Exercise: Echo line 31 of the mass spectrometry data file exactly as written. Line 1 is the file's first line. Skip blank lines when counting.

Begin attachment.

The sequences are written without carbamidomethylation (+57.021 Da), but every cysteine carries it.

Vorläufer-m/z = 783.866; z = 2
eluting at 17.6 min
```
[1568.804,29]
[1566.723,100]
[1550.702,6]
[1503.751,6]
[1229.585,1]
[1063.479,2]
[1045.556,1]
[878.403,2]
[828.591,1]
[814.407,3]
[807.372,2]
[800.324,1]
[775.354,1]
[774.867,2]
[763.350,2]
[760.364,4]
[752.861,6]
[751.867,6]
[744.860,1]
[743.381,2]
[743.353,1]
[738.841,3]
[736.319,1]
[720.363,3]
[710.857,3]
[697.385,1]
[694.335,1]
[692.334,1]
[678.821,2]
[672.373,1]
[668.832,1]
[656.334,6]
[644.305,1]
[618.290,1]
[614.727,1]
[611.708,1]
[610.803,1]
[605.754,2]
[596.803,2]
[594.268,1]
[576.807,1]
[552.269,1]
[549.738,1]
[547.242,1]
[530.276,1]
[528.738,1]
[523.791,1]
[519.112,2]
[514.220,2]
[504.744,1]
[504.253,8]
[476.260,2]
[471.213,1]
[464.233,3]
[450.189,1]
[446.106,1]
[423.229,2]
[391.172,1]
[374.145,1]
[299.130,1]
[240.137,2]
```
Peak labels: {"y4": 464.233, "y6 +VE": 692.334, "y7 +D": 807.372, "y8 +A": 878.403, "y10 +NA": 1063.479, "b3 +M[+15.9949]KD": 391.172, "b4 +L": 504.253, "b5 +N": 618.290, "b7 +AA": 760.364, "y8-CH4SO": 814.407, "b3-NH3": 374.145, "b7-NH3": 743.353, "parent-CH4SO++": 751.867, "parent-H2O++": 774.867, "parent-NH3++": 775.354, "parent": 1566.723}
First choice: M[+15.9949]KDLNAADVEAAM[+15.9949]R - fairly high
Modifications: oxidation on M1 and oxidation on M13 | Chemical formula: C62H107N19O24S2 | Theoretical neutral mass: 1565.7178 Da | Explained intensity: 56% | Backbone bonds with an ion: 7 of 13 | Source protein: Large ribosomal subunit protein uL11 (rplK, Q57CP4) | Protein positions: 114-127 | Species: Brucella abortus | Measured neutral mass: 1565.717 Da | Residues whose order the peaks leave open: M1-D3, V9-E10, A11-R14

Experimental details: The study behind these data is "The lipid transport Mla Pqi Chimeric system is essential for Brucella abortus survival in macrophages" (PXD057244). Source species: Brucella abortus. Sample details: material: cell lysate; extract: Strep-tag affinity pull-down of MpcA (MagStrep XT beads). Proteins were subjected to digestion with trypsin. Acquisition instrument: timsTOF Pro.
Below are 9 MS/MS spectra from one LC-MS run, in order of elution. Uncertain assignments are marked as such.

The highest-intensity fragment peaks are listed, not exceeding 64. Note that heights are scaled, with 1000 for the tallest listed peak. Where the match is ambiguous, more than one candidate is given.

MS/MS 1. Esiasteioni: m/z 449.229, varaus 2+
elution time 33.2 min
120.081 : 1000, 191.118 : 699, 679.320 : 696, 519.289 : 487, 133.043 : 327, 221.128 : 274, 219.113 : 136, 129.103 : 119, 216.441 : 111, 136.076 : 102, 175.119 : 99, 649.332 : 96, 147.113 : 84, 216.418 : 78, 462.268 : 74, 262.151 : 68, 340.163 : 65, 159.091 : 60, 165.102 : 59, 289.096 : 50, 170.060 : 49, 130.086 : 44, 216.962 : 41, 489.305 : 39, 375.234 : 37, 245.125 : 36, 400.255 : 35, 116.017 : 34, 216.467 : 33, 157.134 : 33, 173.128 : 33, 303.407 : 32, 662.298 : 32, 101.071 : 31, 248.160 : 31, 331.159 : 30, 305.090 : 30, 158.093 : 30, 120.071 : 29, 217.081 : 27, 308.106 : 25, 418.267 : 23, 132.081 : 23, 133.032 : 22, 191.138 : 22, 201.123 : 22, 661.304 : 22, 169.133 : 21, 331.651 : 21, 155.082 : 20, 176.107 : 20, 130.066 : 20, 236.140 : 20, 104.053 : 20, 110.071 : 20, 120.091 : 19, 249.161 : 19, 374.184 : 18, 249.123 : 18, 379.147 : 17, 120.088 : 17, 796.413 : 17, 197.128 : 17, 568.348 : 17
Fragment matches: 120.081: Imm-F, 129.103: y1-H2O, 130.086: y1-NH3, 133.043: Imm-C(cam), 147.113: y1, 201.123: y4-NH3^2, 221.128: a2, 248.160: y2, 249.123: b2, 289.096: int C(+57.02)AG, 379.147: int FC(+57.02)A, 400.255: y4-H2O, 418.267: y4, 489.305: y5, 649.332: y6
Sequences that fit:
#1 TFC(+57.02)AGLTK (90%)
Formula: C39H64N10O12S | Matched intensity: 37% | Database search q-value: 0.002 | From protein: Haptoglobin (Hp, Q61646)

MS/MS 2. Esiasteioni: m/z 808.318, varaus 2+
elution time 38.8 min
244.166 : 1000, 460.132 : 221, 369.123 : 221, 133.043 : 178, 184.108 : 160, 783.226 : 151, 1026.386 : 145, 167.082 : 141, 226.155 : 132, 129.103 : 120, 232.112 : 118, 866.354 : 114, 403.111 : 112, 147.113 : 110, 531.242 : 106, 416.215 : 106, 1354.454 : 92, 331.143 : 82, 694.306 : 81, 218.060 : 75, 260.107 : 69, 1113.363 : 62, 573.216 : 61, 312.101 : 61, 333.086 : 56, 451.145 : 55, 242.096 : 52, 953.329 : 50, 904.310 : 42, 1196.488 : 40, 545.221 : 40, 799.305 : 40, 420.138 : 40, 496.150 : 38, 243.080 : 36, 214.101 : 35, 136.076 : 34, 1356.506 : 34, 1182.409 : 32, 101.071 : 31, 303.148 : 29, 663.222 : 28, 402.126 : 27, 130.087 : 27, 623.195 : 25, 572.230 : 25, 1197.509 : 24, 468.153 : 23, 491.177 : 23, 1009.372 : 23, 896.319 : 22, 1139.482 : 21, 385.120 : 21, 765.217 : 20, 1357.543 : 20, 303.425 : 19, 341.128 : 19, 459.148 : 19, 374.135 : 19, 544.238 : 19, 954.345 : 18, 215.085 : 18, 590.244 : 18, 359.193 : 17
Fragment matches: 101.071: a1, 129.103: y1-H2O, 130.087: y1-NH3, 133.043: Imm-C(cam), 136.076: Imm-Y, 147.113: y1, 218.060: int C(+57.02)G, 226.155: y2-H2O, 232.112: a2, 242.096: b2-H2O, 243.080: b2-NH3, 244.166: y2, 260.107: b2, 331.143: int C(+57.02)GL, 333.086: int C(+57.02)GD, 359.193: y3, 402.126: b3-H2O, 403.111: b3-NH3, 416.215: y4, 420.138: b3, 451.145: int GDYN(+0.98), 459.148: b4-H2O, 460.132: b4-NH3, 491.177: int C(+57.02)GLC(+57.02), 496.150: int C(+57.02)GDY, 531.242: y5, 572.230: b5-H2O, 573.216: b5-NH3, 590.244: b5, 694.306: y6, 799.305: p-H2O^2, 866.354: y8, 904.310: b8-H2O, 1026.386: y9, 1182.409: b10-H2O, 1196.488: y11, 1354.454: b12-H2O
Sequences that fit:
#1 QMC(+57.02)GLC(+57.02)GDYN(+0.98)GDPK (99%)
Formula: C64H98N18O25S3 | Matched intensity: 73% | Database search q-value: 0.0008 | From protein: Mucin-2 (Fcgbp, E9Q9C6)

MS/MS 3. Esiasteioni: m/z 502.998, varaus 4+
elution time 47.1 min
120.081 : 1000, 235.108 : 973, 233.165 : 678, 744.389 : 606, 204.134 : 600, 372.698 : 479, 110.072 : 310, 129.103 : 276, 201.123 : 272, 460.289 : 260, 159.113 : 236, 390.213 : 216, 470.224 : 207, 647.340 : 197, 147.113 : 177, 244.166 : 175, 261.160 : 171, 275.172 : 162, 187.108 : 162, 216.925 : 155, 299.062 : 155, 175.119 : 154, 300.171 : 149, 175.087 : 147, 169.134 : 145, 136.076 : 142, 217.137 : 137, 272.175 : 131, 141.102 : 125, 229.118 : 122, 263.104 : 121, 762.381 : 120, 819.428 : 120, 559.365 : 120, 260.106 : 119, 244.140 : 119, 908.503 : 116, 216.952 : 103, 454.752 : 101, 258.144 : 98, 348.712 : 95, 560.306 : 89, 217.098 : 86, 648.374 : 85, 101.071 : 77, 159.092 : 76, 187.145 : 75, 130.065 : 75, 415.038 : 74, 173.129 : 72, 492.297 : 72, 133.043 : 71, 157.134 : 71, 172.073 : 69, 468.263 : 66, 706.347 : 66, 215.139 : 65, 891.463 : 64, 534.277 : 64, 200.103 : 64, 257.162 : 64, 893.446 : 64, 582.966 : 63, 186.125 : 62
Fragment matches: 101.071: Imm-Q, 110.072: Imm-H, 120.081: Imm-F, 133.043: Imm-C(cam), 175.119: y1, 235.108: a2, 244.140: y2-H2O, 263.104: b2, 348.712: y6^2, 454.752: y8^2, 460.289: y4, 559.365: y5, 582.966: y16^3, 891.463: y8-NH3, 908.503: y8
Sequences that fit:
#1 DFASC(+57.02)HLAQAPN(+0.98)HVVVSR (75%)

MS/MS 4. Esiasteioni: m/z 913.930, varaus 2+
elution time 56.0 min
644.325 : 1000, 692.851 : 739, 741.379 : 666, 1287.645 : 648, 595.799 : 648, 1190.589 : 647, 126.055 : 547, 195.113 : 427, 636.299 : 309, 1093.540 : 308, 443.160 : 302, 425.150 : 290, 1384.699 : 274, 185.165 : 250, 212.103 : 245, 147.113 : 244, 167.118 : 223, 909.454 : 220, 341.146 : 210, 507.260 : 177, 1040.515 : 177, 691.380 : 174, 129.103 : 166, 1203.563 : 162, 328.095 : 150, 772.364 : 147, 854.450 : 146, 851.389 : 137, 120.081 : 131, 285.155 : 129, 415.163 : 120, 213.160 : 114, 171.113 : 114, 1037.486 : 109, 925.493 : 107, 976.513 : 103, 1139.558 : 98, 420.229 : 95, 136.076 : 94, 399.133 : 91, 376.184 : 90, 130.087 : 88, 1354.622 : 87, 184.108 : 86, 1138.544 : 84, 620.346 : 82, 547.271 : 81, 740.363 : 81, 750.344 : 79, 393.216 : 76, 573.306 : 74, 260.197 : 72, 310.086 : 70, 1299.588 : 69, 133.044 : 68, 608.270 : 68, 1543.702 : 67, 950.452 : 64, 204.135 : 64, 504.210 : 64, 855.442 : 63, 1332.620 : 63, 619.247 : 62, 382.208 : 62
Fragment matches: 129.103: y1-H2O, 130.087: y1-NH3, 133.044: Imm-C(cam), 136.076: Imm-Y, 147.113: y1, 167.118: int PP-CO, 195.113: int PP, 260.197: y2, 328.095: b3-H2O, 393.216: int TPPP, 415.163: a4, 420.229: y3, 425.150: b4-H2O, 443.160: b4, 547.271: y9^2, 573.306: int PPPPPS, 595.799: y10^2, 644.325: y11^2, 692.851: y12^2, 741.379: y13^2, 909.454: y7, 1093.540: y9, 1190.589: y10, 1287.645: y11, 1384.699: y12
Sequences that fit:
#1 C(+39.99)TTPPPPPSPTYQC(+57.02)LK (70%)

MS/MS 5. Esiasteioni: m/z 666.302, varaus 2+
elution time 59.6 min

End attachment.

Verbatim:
[694.335,1]